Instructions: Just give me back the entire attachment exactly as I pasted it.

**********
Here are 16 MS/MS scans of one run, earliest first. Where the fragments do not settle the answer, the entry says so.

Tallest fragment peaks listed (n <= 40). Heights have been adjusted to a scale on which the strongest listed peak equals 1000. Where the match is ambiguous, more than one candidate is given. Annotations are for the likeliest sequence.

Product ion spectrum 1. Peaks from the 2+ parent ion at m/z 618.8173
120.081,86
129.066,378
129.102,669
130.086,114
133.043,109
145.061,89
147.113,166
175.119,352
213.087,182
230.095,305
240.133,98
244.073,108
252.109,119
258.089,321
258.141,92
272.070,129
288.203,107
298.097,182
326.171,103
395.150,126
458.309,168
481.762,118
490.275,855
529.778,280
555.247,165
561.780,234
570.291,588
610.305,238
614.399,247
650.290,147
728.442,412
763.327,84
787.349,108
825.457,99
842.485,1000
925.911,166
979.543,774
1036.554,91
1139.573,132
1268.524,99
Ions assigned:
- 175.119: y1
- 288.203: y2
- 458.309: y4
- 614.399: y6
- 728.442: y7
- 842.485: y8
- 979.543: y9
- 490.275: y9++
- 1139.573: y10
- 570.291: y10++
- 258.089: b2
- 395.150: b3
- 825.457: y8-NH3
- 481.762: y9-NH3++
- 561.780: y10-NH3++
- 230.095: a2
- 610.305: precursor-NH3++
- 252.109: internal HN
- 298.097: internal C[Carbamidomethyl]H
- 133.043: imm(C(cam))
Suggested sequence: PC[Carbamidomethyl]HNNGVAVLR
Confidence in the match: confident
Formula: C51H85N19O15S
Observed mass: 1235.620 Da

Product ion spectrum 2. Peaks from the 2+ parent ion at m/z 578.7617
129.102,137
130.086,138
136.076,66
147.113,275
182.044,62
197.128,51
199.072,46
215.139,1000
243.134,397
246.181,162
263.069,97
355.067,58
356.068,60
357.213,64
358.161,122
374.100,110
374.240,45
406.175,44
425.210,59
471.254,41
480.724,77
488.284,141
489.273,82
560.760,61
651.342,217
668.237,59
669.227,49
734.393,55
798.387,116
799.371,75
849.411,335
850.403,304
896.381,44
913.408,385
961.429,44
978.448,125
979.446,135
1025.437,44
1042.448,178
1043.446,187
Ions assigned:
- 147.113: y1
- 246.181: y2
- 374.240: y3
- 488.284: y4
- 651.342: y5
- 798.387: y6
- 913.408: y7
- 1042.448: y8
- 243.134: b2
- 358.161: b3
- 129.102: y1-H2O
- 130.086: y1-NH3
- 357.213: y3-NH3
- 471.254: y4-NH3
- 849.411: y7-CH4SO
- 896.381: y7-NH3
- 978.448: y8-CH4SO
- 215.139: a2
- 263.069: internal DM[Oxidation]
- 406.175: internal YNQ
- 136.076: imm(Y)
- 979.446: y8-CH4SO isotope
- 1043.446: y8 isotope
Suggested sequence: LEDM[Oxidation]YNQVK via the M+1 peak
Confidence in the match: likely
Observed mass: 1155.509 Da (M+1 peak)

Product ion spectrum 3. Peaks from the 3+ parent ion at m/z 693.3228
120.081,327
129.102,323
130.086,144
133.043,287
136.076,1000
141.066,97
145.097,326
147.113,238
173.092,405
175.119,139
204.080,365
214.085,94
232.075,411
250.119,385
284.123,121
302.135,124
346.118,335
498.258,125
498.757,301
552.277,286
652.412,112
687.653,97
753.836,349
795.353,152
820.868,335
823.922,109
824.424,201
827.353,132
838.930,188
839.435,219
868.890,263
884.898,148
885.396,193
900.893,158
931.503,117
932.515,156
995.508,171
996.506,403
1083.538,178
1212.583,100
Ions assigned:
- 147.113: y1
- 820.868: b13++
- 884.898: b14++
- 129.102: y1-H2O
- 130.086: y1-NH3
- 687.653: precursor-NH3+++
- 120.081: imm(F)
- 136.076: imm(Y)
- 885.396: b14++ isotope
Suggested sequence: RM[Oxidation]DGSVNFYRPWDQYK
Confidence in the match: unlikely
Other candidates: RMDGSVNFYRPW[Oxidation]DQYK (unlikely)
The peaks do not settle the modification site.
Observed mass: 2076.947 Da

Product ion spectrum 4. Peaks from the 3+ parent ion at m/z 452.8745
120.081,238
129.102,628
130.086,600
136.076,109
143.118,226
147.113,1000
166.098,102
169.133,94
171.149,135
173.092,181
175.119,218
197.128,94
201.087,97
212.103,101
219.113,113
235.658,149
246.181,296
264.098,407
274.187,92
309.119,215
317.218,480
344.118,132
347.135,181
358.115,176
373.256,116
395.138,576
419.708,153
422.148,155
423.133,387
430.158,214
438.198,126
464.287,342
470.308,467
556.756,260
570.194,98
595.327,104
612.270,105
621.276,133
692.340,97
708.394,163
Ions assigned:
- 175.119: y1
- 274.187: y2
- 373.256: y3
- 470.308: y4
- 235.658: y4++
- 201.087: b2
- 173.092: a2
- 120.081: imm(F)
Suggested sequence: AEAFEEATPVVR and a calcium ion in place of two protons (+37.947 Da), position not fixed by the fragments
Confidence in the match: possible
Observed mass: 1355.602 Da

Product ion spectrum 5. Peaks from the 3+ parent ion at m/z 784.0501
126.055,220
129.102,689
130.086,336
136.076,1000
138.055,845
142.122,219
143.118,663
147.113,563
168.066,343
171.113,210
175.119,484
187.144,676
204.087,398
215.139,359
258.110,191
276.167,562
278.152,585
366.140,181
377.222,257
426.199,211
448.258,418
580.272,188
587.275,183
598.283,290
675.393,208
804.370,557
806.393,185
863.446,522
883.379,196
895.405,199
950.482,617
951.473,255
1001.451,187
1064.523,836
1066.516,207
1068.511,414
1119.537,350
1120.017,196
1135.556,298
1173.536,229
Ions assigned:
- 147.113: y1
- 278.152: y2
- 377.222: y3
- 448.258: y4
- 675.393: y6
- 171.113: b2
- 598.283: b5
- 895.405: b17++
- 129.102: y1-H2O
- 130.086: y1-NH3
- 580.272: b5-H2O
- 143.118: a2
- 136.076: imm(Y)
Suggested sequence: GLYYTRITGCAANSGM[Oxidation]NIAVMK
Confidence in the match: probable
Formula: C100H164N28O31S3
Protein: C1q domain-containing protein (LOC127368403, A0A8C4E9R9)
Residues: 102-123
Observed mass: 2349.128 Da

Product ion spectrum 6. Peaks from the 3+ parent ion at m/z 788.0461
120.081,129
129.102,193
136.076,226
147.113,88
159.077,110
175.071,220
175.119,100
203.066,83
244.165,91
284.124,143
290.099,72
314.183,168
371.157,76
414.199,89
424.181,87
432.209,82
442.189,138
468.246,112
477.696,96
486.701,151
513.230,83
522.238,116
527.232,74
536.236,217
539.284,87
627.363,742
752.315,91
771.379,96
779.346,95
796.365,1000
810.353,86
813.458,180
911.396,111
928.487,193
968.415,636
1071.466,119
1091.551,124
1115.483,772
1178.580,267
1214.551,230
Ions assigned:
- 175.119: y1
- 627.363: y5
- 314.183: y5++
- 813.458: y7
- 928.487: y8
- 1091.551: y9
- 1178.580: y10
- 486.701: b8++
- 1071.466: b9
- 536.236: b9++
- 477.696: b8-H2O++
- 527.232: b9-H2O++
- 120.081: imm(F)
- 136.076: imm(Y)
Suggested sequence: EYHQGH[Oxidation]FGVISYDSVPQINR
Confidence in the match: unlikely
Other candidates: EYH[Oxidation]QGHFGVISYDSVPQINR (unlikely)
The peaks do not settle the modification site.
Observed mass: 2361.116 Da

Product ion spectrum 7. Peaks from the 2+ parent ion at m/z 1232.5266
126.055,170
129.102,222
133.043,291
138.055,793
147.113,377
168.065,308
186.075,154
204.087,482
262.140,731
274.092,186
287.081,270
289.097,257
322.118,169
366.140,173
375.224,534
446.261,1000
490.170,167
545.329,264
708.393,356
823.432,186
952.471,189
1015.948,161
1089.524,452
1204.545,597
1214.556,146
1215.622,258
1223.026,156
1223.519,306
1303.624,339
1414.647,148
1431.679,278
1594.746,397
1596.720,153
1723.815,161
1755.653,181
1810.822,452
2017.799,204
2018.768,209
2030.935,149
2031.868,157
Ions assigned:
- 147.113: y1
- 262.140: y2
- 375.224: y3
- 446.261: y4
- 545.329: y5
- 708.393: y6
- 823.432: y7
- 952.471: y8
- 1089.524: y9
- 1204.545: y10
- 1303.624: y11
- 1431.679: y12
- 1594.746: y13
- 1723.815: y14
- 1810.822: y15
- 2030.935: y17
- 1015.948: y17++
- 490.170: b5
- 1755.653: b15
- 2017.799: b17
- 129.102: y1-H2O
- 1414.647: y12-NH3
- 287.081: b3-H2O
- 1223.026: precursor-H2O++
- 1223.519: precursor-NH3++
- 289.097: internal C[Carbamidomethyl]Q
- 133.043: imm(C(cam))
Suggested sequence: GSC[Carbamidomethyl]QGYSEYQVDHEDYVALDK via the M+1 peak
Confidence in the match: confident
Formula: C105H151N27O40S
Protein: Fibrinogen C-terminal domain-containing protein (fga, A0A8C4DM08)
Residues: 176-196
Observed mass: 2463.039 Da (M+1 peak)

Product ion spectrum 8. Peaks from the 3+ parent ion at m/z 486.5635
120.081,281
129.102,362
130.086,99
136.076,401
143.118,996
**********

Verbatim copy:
Here are 16 MS/MS scans of one run, earliest first. Where the fragments do not settle the answer, the entry says so.

Tallest fragment peaks listed (n <= 40). Heights have been adjusted to a scale on which the strongest listed peak equals 1000. Where the match is ambiguous, more than one candidate is given. Annotations are for the likeliest sequence.

Product ion spectrum 1. Peaks from the 2+ parent ion at m/z 618.8173
120.081,86
129.066,378
129.102,669
130.086,114
133.043,109
145.061,89
147.113,166
175.119,352
213.087,182
230.095,305
240.133,98
244.073,108
252.109,119
258.089,321
258.141,92
272.070,129
288.203,107
298.097,182
326.171,103
395.150,126
458.309,168
481.762,118
490.275,855
529.778,280
555.247,165
561.780,234
570.291,588
610.305,238
614.399,247
650.290,147
728.442,412
763.327,84
787.349,108
825.457,99
842.485,1000
925.911,166
979.543,774
1036.554,91
1139.573,132
1268.524,99
Ions assigned:
- 175.119: y1
- 288.203: y2
- 458.309: y4
- 614.399: y6
- 728.442: y7
- 842.485: y8
- 979.543: y9
- 490.275: y9++
- 1139.573: y10
- 570.291: y10++
- 258.089: b2
- 395.150: b3
- 825.457: y8-NH3
- 481.762: y9-NH3++
- 561.780: y10-NH3++
- 230.095: a2
- 610.305: precursor-NH3++
- 252.109: internal HN
- 298.097: internal C[Carbamidomethyl]H
- 133.043: imm(C(cam))
Suggested sequence: PC[Carbamidomethyl]HNNGVAVLR
Confidence in the match: confident
Formula: C51H85N19O15S
Observed mass: 1235.620 Da

Product ion spectrum 2. Peaks from the 2+ parent ion at m/z 578.7617
129.102,137
130.086,138
136.076,66
147.113,275
182.044,62
197.128,51
199.072,46
215.139,1000
243.134,397
246.181,162
263.069,97
355.067,58
356.068,60
357.213,64
358.161,122
374.100,110
374.240,45
406.175,44
425.210,59
471.254,41
480.724,77
488.284,141
489.273,82
560.760,61
651.342,217
668.237,59
669.227,49
734.393,55
798.387,116
799.371,75
849.411,335
850.403,304
896.381,44
913.408,385
961.429,44
978.448,125
979.446,135
1025.437,44
1042.448,178
1043.446,187
Ions assigned:
- 147.113: y1
- 246.181: y2
- 374.240: y3
- 488.284: y4
- 651.342: y5
- 798.387: y6
- 913.408: y7
- 1042.448: y8
- 243.134: b2
- 358.161: b3
- 129.102: y1-H2O
- 130.086: y1-NH3
- 357.213: y3-NH3
- 471.254: y4-NH3
- 849.411: y7-CH4SO
- 896.381: y7-NH3
- 978.448: y8-CH4SO
- 215.139: a2
- 263.069: internal DM[Oxidation]
- 406.175: internal YNQ
- 136.076: imm(Y)
- 979.446: y8-CH4SO isotope
- 1043.446: y8 isotope
Suggested sequence: LEDM[Oxidation]YNQVK via the M+1 peak
Confidence in the match: likely
Observed mass: 1155.509 Da (M+1 peak)

Product ion spectrum 3. Peaks from the 3+ parent ion at m/z 693.3228
120.081,327
129.102,323
130.086,144
133.043,287
136.076,1000
141.066,97
145.097,326
147.113,238
173.092,405
175.119,139
204.080,365
214.085,94
232.075,411
250.119,385
284.123,121
302.135,124
346.118,335
498.258,125
498.757,301
552.277,286
652.412,112
687.653,97
753.836,349
795.353,152
820.868,335
823.922,109
824.424,201
827.353,132
838.930,188
839.435,219
868.890,263
884.898,148
885.396,193
900.893,158
931.503,117
932.515,156
995.508,171
996.506,403
1083.538,178
1212.583,100
Ions assigned:
- 147.113: y1
- 820.868: b13++
- 884.898: b14++
- 129.102: y1-H2O
- 130.086: y1-NH3
- 687.653: precursor-NH3+++
- 120.081: imm(F)
- 136.076: imm(Y)
- 885.396: b14++ isotope
Suggested sequence: RM[Oxidation]DGSVNFYRPWDQYK
Confidence in the match: unlikely
Other candidates: RMDGSVNFYRPW[Oxidation]DQYK (unlikely)
The peaks do not settle the modification site.
Observed mass: 2076.947 Da

Product ion spectrum 4. Peaks from the 3+ parent ion at m/z 452.8745
120.081,238
129.102,628
130.086,600
136.076,109
143.118,226
147.113,1000
166.098,102
169.133,94
171.149,135
173.092,181
175.119,218
197.128,94
201.087,97
212.103,101
219.113,113
235.658,149
246.181,296
264.098,407
274.187,92
309.119,215
317.218,480
344.118,132
347.135,181
358.115,176
373.256,116
395.138,576
419.708,153
422.148,155
423.133,387
430.158,214
438.198,126
464.287,342
470.308,467
556.756,260
570.194,98
595.327,104
612.270,105
621.276,133
692.340,97
708.394,163
Ions assigned:
- 175.119: y1
- 274.187: y2
- 373.256: y3
- 470.308: y4
- 235.658: y4++
- 201.087: b2
- 173.092: a2
- 120.081: imm(F)
Suggested sequence: AEAFEEATPVVR and a calcium ion in place of two protons (+37.947 Da), position not fixed by the fragments
Confidence in the match: possible
Observed mass: 1355.602 Da

Product ion spectrum 5. Peaks from the 3+ parent ion at m/z 784.0501
126.055,220
129.102,689
130.086,336
136.076,1000
138.055,845
142.122,219
143.118,663
147.113,563
168.066,343
171.113,210
175.119,484
187.144,676
204.087,398
215.139,359
258.110,191
276.167,562
278.152,585
366.140,181
377.222,257
426.199,211
448.258,418
580.272,188
587.275,183
598.283,290
675.393,208
804.370,557
806.393,185
863.446,522
883.379,196
895.405,199
950.482,617
951.473,255
1001.451,187
1064.523,836
1066.516,207
1068.511,414
1119.537,350
1120.017,196
1135.556,298
1173.536,229
Ions assigned:
- 147.113: y1
- 278.152: y2
- 377.222: y3
- 448.258: y4
- 675.393: y6
- 171.113: b2
- 598.283: b5
- 895.405: b17++
- 129.102: y1-H2O
- 130.086: y1-NH3
- 580.272: b5-H2O
- 143.118: a2
- 136.076: imm(Y)
Suggested sequence: GLYYTRITGCAANSGM[Oxidation]NIAVMK
Confidence in the match: probable
Formula: C100H164N28O31S3
Protein: C1q domain-containing protein (LOC127368403, A0A8C4E9R9)
Residues: 102-123
Observed mass: 2349.128 Da

Product ion spectrum 6. Peaks from the 3+ parent ion at m/z 788.0461
120.081,129
129.102,193
136.076,226
147.113,88
159.077,110
175.071,220
175.119,100
203.066,83
244.165,91
284.124,143
290.099,72
314.183,168
371.157,76
414.199,89
424.181,87
432.209,82
442.189,138
468.246,112
477.696,96
486.701,151
513.230,83
522.238,116
527.232,74
536.236,217
539.284,87
627.363,742
752.315,91
771.379,96
779.346,95
796.365,1000
810.353,86
813.458,180
911.396,111
928.487,193
968.415,636
1071.466,119
1091.551,124
1115.483,772
1178.580,267
1214.551,230
Ions assigned:
- 175.119: y1
- 627.363: y5
- 314.183: y5++
- 813.458: y7
- 928.487: y8
- 1091.551: y9
- 1178.580: y10
- 486.701: b8++
- 1071.466: b9
- 536.236: b9++
- 477.696: b8-H2O++
- 527.232: b9-H2O++
- 120.081: imm(F)
- 136.076: imm(Y)
Suggested sequence: EYHQGH[Oxidation]FGVISYDSVPQINR
Confidence in the match: unlikely
Other candidates: EYH[Oxidation]QGHFGVISYDSVPQINR (unlikely)
The peaks do not settle the modification site.
Observed mass: 2361.116 Da

Product ion spectrum 7. Peaks from the 2+ parent ion at m/z 1232.5266
126.055,170
129.102,222
133.043,291
138.055,793
147.113,377
168.065,308
186.075,154
204.087,482
262.140,731
274.092,186
287.081,270
289.097,257
322.118,169
366.140,173
375.224,534
446.261,1000
490.170,167
545.329,264
708.393,356
823.432,186
952.471,189
1015.948,161
1089.524,452
1204.545,597
1214.556,146
1215.622,258
1223.026,156
1223.519,306
1303.624,339
1414.647,148
1431.679,278
1594.746,397
1596.720,153
1723.815,161
1755.653,181
1810.822,452
2017.799,204
2018.768,209
2030.935,149
2031.868,157
Ions assigned:
- 147.113: y1
- 262.140: y2
- 375.224: y3
- 446.261: y4
- 545.329: y5
- 708.393: y6
- 823.432: y7
- 952.471: y8
- 1089.524: y9
- 1204.545: y10
- 1303.624: y11
- 1431.679: y12
- 1594.746: y13
- 1723.815: y14
- 1810.822: y15
- 2030.935: y17
- 1015.948: y17++
- 490.170: b5
- 1755.653: b15
- 2017.799: b17
- 129.102: y1-H2O
- 1414.647: y12-NH3
- 287.081: b3-H2O
- 1223.026: precursor-H2O++
- 1223.519: precursor-NH3++
- 289.097: internal C[Carbamidomethyl]Q
- 133.043: imm(C(cam))
Suggested sequence: GSC[Carbamidomethyl]QGYSEYQVDHEDYVALDK via the M+1 peak
Confidence in the match: confident
Formula: C105H151N27O40S
Protein: Fibrinogen C-terminal domain-containing protein (fga, A0A8C4DM08)
Residues: 176-196
Observed mass: 2463.039 Da (M+1 peak)

Product ion spectrum 8. Peaks from the 3+ parent ion at m/z 486.5635
120.081,281
129.102,362
130.086,99
136.076,401
143.118,996